Search Results: violence against women

There are more than 200 results, only the first 200 are displayed here.

  • AUSTRALIA

    Thinking beyond gender equality etiquette

    • Zac Alstin
    • 26 September 2014
    8 Comments

    The message of a recent VicHealth survey is that changing attitudes to gender equality will have the biggest impact on attitudes to violence against women. But what about those of us who already have positive attitudes to gender equality? We can go beyond a superficial and reactive focus on key outcomes and cultivate a deeper appreciation of a person's individual worth.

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  • INTERNATIONAL

    Women's lives the front line of conflict

    • Lulu Mitshabu
    • 18 September 2014
    2 Comments

    'It is now more dangerous to be a woman than to be a soldier in modern conflict', says Major General Patrick Cammaert, a former UN Peacekeeping Operation commander in DRC. Let’s reflect on that for a moment. It has become more dangerous to be a woman collecting firewood or water than to be on the front lines as a fighter.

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  • AUSTRALIA

    Ending feminised poverty

    • Kate Galloway
    • 11 September 2014
    14 Comments

    Despite historical gains for women in terms of formal equality, structural issues - wage gap, superannuation gap, childcare, unpaid caring, inequitable income distribution - have not gone away. I do not see why my older women friends should be burdened with accumulated poverty simply because they are women. They carry a material burden because their unpaid work was considered to be performed 'for love', undeserving of financial security.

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  • ARTS AND CULTURE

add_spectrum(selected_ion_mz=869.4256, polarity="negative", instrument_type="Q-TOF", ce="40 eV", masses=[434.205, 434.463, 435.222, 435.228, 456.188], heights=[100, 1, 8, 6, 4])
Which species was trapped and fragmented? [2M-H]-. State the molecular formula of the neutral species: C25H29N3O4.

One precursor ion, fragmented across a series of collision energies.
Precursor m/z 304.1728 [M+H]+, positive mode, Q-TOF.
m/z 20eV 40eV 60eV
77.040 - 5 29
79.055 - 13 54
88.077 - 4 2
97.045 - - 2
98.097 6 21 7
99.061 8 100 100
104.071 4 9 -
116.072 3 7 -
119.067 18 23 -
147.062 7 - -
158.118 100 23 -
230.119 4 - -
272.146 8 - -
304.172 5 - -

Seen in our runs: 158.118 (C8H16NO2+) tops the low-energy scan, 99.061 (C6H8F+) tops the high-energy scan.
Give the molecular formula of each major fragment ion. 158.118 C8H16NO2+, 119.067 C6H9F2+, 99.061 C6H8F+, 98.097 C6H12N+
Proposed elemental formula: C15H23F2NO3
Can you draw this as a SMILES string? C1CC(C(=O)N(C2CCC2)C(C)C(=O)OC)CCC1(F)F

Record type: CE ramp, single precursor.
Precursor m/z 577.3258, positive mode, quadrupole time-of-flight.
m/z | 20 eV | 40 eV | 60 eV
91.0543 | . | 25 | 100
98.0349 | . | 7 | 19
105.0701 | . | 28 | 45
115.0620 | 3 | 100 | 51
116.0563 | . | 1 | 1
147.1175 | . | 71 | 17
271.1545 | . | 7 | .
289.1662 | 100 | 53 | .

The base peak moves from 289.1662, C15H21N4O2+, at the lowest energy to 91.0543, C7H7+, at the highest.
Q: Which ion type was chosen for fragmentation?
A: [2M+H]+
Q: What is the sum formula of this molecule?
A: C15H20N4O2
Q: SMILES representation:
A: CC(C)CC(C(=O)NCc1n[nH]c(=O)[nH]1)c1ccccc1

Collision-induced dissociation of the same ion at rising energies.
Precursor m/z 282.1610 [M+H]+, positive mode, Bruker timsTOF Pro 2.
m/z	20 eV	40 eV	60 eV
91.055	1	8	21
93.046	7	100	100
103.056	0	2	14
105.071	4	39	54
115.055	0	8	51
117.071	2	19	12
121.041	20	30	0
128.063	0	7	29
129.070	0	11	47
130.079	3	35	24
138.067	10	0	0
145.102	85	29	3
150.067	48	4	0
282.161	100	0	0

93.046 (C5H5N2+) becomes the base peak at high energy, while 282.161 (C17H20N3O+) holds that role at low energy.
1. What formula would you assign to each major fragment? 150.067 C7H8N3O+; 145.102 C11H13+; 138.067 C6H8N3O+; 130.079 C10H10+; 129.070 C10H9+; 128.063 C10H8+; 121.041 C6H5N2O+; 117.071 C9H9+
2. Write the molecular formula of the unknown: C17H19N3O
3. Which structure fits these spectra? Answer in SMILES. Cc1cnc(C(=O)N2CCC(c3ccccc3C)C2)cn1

Bogan Jesus

    • Barry Gittins and Jen Vuk
    • 29 August 2014
    5 Comments

    Casting Christ as a bogan will rub theological feathers awry; a larger linguistic burden for many readers, however, is the unrelenting Strine and hoary cultural references. High art? No. Engaging? Highly. Jesse Adams is on about peace; an inclusive peace that includes social outcasts.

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  • ARTS AND CULTURE

    Good priest walks the ruins of the sex abuse crisis

    • Tim Kroenert
    • 03 July 2014
    5 Comments

    Ensconced in the anonymity of the confessional, a man who suffered injustice at the hands of the Church informs the priest, Fr Lavelle, that he plans to kill him. The killer's reason for wanting to inflict violence is that he was, as a child, a victim of abuse that went unpunished. Lavelle is not respected by his parishioners, despite the centrality of the Church to their community. Amid the ruins left by the abuse crisis he carries little moral authority.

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  • AUSTRALIA

    The capitalist and the Pope share a common enemy

    • Michael Mullins
    • 23 June 2014
    6 Comments

    Earlier this month, Pope Francis once again blasted capitalism. But it is not true that all business leaders dismiss those who appear chronically unproductive. Thursday's Vinnies' CEO Sleepout included investment bankers and other capitalist 'true believers', and now venture capitalist Mark Carnegie is proposing a war against growing inequality and disengagement, as if he is on a unity ticket with the Pope.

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  • AUSTRALIA

    Chronicle of an asylum seeker's death foretold

    • Fatima Measham
    • 13 June 2014
    5 Comments